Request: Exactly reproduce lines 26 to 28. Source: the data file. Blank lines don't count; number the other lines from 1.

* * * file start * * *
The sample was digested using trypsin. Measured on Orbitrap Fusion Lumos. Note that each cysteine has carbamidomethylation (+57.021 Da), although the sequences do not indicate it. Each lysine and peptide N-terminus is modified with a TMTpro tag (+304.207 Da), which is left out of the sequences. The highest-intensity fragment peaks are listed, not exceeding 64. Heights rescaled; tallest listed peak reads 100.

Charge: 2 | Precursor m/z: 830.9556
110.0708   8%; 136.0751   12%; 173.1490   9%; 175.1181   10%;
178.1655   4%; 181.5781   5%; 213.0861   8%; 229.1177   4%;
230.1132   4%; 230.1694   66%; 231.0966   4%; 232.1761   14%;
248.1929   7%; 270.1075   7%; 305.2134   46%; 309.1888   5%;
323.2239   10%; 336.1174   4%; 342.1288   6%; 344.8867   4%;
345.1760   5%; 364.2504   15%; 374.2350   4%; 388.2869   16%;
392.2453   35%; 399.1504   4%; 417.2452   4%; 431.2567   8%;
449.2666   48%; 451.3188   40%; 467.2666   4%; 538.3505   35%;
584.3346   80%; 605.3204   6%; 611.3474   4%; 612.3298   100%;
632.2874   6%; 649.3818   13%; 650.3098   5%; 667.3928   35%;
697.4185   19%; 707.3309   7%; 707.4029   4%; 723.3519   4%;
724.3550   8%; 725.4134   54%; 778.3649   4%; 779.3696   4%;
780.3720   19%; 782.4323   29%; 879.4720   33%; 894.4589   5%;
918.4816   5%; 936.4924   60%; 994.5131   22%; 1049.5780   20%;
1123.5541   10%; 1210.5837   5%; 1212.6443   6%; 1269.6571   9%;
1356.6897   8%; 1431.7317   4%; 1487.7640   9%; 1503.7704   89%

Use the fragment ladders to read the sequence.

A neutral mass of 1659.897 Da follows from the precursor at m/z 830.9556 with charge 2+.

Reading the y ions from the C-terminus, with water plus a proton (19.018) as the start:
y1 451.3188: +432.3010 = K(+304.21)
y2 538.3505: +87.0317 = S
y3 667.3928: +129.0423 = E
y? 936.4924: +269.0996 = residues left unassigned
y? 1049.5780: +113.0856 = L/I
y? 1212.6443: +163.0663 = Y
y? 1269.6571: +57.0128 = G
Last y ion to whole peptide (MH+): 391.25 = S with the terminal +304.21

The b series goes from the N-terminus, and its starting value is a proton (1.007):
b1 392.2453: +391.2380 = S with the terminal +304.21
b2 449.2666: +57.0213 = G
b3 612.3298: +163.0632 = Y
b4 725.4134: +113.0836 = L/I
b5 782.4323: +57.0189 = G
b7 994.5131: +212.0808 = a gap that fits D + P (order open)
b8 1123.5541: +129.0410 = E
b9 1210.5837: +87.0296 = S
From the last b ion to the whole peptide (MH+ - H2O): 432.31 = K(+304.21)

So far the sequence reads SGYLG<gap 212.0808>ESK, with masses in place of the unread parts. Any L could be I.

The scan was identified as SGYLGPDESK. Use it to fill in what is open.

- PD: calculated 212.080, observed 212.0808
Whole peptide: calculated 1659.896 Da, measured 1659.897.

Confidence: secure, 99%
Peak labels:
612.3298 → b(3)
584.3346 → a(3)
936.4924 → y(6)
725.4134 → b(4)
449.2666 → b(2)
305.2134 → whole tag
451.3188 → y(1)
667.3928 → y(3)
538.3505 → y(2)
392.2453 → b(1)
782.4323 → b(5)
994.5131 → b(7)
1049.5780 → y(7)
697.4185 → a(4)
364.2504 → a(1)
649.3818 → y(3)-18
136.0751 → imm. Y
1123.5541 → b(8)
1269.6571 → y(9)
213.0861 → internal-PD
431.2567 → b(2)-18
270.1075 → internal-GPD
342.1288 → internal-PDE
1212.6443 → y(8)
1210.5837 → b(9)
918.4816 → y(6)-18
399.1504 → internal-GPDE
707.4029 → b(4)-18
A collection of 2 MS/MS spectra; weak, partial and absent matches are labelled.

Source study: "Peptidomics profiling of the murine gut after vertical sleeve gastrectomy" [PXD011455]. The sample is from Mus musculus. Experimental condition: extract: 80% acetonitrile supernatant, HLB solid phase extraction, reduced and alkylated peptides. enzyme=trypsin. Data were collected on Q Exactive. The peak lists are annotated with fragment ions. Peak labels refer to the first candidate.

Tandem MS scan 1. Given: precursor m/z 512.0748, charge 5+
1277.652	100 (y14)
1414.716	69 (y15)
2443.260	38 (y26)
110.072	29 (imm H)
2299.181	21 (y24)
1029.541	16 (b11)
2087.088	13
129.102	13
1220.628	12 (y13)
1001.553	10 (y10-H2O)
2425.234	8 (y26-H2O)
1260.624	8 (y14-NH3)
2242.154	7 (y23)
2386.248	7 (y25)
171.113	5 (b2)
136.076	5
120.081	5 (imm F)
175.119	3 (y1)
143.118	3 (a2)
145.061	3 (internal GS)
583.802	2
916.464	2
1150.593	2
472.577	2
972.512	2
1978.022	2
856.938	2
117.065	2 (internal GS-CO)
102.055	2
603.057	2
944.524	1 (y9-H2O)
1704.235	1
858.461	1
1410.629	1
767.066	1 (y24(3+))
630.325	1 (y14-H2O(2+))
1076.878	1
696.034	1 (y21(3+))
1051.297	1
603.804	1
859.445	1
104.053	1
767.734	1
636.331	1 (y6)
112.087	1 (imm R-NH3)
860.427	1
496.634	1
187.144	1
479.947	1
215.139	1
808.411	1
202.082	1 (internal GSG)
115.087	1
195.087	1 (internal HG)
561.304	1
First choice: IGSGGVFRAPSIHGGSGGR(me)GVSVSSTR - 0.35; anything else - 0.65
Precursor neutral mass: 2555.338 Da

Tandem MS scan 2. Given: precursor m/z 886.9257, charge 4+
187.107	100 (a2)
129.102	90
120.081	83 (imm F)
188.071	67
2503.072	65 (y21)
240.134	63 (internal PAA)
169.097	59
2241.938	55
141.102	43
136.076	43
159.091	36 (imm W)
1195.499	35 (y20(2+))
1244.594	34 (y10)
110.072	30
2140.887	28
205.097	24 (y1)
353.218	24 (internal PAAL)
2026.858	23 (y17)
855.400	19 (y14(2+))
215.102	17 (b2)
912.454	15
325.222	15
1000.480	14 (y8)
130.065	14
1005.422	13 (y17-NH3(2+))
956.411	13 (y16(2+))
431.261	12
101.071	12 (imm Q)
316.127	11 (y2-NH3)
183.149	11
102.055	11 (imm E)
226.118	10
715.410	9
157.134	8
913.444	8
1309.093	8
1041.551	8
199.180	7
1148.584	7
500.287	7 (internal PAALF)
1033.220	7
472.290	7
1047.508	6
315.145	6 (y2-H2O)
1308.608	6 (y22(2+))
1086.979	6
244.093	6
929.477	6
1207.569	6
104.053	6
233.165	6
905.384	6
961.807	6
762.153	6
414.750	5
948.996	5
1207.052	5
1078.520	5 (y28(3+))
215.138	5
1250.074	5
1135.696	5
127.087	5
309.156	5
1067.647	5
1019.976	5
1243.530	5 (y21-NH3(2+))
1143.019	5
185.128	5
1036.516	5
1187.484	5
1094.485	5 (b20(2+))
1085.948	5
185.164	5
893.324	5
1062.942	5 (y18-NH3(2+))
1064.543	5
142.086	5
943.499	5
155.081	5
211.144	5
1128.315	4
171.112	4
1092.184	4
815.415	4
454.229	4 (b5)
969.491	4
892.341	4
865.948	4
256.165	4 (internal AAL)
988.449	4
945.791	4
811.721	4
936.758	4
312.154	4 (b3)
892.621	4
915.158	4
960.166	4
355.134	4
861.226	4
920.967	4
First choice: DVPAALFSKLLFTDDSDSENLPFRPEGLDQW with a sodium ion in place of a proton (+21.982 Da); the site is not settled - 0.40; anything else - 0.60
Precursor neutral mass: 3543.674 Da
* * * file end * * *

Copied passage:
y? 1049.5780: +113.0856 = L/I
y? 1212.6443: +163.0663 = Y
y? 1269.6571: +57.0128 = G